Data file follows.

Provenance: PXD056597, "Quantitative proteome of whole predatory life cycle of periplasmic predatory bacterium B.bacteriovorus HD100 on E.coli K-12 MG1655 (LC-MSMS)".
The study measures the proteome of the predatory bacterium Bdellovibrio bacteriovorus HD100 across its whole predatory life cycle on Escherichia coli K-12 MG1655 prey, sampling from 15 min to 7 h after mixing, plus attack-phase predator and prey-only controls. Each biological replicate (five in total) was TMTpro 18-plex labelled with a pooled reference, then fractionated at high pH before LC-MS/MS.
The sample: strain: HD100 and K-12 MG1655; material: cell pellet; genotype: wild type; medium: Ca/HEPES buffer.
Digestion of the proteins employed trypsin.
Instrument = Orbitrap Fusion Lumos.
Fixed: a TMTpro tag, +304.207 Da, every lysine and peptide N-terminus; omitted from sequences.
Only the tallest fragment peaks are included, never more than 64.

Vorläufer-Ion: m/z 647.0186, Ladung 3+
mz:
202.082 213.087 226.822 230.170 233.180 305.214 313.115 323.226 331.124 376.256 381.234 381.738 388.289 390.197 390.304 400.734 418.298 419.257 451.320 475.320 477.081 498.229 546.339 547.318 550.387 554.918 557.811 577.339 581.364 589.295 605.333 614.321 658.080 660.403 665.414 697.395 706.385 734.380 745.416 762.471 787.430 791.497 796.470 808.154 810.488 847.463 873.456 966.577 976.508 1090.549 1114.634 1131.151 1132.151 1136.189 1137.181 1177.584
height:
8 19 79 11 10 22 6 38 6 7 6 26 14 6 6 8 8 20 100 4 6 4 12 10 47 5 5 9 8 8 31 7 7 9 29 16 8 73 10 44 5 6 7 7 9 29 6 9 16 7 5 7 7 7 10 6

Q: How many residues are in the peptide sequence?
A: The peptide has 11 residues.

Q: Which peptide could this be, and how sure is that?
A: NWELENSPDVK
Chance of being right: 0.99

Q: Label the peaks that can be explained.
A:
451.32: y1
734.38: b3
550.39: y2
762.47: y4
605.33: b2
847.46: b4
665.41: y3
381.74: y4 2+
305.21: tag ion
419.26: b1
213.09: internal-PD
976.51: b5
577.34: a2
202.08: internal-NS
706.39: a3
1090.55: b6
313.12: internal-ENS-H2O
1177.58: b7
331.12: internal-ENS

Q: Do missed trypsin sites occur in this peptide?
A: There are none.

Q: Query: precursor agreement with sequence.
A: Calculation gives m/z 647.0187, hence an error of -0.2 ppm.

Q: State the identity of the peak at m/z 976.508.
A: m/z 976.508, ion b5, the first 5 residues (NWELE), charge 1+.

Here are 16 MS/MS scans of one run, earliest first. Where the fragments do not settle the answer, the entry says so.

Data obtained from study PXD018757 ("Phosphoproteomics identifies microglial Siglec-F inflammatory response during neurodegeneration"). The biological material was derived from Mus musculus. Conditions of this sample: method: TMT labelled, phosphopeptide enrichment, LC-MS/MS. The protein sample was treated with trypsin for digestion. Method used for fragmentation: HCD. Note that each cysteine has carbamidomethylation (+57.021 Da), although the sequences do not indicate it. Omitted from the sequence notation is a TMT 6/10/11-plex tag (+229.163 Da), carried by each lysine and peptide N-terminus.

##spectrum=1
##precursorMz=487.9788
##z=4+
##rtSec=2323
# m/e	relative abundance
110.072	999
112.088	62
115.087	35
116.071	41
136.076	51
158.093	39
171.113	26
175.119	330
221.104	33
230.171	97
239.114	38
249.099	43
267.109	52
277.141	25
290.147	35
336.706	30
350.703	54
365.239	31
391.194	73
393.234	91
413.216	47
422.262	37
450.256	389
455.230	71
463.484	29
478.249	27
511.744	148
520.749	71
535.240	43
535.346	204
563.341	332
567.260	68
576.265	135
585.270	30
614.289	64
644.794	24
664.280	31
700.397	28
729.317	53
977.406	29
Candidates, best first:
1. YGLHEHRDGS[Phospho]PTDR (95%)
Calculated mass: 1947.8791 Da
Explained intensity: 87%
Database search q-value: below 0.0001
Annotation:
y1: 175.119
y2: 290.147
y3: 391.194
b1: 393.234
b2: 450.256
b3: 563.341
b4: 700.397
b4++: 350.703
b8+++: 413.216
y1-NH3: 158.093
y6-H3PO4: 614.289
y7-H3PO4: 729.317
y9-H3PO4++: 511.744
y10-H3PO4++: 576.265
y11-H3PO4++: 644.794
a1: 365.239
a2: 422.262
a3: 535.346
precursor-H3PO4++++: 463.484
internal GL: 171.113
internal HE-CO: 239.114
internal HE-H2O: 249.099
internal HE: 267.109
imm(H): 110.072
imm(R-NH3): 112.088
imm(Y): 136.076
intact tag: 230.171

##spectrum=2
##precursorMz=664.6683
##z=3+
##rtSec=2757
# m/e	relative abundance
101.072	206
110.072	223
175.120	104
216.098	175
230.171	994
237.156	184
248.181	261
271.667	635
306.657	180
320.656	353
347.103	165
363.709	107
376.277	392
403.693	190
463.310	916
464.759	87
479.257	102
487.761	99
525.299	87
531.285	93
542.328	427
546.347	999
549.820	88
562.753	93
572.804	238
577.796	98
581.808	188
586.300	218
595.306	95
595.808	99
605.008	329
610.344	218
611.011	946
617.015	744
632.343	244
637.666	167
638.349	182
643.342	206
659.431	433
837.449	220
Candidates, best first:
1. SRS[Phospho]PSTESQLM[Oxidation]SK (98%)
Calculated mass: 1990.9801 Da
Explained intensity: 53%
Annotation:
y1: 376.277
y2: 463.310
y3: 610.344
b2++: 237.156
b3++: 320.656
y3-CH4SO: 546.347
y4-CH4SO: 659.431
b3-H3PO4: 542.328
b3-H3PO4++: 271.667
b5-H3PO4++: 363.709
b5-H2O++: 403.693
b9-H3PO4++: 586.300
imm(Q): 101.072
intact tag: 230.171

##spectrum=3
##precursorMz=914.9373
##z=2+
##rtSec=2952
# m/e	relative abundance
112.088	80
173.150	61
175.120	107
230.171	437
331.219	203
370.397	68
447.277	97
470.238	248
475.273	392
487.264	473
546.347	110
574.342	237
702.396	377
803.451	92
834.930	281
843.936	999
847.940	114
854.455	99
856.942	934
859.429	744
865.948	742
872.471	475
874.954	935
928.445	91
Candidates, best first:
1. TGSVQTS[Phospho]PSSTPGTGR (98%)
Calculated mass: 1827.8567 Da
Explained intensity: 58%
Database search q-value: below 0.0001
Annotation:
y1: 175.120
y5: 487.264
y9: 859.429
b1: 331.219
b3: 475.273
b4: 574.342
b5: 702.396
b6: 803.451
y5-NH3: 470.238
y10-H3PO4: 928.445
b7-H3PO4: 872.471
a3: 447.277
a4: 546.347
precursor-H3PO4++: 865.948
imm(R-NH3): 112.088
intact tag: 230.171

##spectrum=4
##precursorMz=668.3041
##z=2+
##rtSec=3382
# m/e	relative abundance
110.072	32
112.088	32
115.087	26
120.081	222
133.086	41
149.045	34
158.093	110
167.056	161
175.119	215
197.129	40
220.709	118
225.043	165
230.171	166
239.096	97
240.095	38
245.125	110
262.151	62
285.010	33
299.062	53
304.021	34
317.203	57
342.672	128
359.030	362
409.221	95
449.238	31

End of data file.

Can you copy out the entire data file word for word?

Provenance: PXD056597, "Quantitative proteome of whole predatory life cycle of periplasmic predatory bacterium B.bacteriovorus HD100 on E.coli K-12 MG1655 (LC-MSMS)".
The study measures the proteome of the predatory bacterium Bdellovibrio bacteriovorus HD100 across its whole predatory life cycle on Escherichia coli K-12 MG1655 prey, sampling from 15 min to 7 h after mixing, plus attack-phase predator and prey-only controls. Each biological replicate (five in total) was TMTpro 18-plex labelled with a pooled reference, then fractionated at high pH before LC-MS/MS.
The sample: strain: HD100 and K-12 MG1655; material: cell pellet; genotype: wild type; medium: Ca/HEPES buffer.
Digestion of the proteins employed trypsin.
Instrument = Orbitrap Fusion Lumos.
Fixed: a TMTpro tag, +304.207 Da, every lysine and peptide N-terminus; omitted from sequences.
Only the tallest fragment peaks are included, never more than 64.

Vorläufer-Ion: m/z 647.0186, Ladung 3+
mz:
202.082 213.087 226.822 230.170 233.180 305.214 313.115 323.226 331.124 376.256 381.234 381.738 388.289 390.197 390.304 400.734 418.298 419.257 451.320 475.320 477.081 498.229 546.339 547.318 550.387 554.918 557.811 577.339 581.364 589.295 605.333 614.321 658.080 660.403 665.414 697.395 706.385 734.380 745.416 762.471 787.430 791.497 796.470 808.154 810.488 847.463 873.456 966.577 976.508 1090.549 1114.634 1131.151 1132.151 1136.189 1137.181 1177.584
height:
8 19 79 11 10 22 6 38 6 7 6 26 14 6 6 8 8 20 100 4 6 4 12 10 47 5 5 9 8 8 31 7 7 9 29 16 8 73 10 44 5 6 7 7 9 29 6 9 16 7 5 7 7 7 10 6

Q: How many residues are in the peptide sequence?
A: The peptide has 11 residues.

Q: Which peptide could this be, and how sure is that?
A: NWELENSPDVK
Chance of being right: 0.99

Q: Label the peaks that can be explained.
A:
451.32: y1
734.38: b3
550.39: y2
762.47: y4
605.33: b2
847.46: b4
665.41: y3
381.74: y4 2+
305.21: tag ion
419.26: b1
213.09: internal-PD
976.51: b5
577.34: a2
202.08: internal-NS
706.39: a3
1090.55: b6
313.12: internal-ENS-H2O
1177.58: b7
331.12: internal-ENS

Q: Do missed trypsin sites occur in this peptide?
A: There are none.

Q: Query: precursor agreement with sequence.
A: Calculation gives m/z 647.0187, hence an error of -0.2 ppm.

Q: State the identity of the peak at m/z 976.508.
A: m/z 976.508, ion b5, the first 5 residues (NWELE), charge 1+.

Here are 16 MS/MS scans of one run, earliest first. Where the fragments do not settle the answer, the entry says so.

Data obtained from study PXD018757 ("Phosphoproteomics identifies microglial Siglec-F inflammatory response during neurodegeneration"). The biological material was derived from Mus musculus. Conditions of this sample: method: TMT labelled, phosphopeptide enrichment, LC-MS/MS. The protein sample was treated with trypsin for digestion. Method used for fragmentation: HCD. Note that each cysteine has carbamidomethylation (+57.021 Da), although the sequences do not indicate it. Omitted from the sequence notation is a TMT 6/10/11-plex tag (+229.163 Da), carried by each lysine and peptide N-terminus.

##spectrum=1
##precursorMz=487.9788
##z=4+
##rtSec=2323
# m/e	relative abundance
110.072	999
112.088	62
115.087	35
116.071	41
136.076	51
158.093	39
171.113	26
175.119	330
221.104	33
230.171	97
239.114	38
249.099	43
267.109	52
277.141	25
290.147	35
336.706	30
350.703	54
365.239	31
391.194	73
393.234	91
413.216	47
422.262	37
450.256	389
455.230	71
463.484	29
478.249	27
511.744	148
520.749	71
535.240	43
535.346	204
563.341	332
567.260	68
576.265	135
585.270	30
614.289	64
644.794	24
664.280	31
700.397	28
729.317	53
977.406	29
Candidates, best first:
1. YGLHEHRDGS[Phospho]PTDR (95%)
Calculated mass: 1947.8791 Da
Explained intensity: 87%
Database search q-value: below 0.0001
Annotation:
y1: 175.119
y2: 290.147
y3: 391.194
b1: 393.234
b2: 450.256
b3: 563.341
b4: 700.397
b4++: 350.703
b8+++: 413.216
y1-NH3: 158.093
y6-H3PO4: 614.289
y7-H3PO4: 729.317
y9-H3PO4++: 511.744
y10-H3PO4++: 576.265
y11-H3PO4++: 644.794
a1: 365.239
a2: 422.262
a3: 535.346
precursor-H3PO4++++: 463.484
internal GL: 171.113
internal HE-CO: 239.114
internal HE-H2O: 249.099
internal HE: 267.109
imm(H): 110.072
imm(R-NH3): 112.088
imm(Y): 136.076
intact tag: 230.171

##spectrum=2
##precursorMz=664.6683
##z=3+
##rtSec=2757
# m/e	relative abundance
101.072	206
110.072	223
175.120	104
216.098	175
230.171	994
237.156	184
248.181	261
271.667	635
306.657	180
320.656	353
347.103	165
363.709	107
376.277	392
403.693	190
463.310	916
464.759	87
479.257	102
487.761	99
525.299	87
531.285	93
542.328	427
546.347	999
549.820	88
562.753	93
572.804	238
577.796	98
581.808	188
586.300	218
595.306	95
595.808	99
605.008	329
610.344	218
611.011	946
617.015	744
632.343	244
637.666	167
638.349	182
643.342	206
659.431	433
837.449	220
Candidates, best first:
1. SRS[Phospho]PSTESQLM[Oxidation]SK (98%)
Calculated mass: 1990.9801 Da
Explained intensity: 53%
Annotation:
y1: 376.277
y2: 463.310
y3: 610.344
b2++: 237.156
b3++: 320.656
y3-CH4SO: 546.347
y4-CH4SO: 659.431
b3-H3PO4: 542.328
b3-H3PO4++: 271.667
b5-H3PO4++: 363.709
b5-H2O++: 403.693
b9-H3PO4++: 586.300
imm(Q): 101.072
intact tag: 230.171

##spectrum=3
##precursorMz=914.9373
##z=2+
##rtSec=2952
# m/e	relative abundance
112.088	80
173.150	61
175.120	107
230.171	437
331.219	203
370.397	68
447.277	97
470.238	248
475.273	392
487.264	473
546.347	110
574.342	237
702.396	377
803.451	92
834.930	281
843.936	999
847.940	114
854.455	99
856.942	934
859.429	744
865.948	742
872.471	475
874.954	935
928.445	91
Candidates, best first:
1. TGSVQTS[Phospho]PSSTPGTGR (98%)
Calculated mass: 1827.8567 Da
Explained intensity: 58%
Database search q-value: below 0.0001
Annotation:
y1: 175.120
y5: 487.264
y9: 859.429
b1: 331.219
b3: 475.273
b4: 574.342
b5: 702.396
b6: 803.451
y5-NH3: 470.238
y10-H3PO4: 928.445
b7-H3PO4: 872.471
a3: 447.277
a4: 546.347
precursor-H3PO4++: 865.948
imm(R-NH3): 112.088
intact tag: 230.171

##spectrum=4
##precursorMz=668.3041
##z=2+
##rtSec=3382
# m/e	relative abundance
110.072	32
112.088	32
115.087	26
120.081	222
133.086	41
149.045	34
158.093	110
167.056	161
175.119	215
197.129	40
220.709	118
225.043	165
230.171	166
239.096	97
240.095	38
245.125	110
262.151	62
285.010	33
299.062	53
304.021	34
317.203	57
342.672	128
359.030	362
409.221	95
449.238	31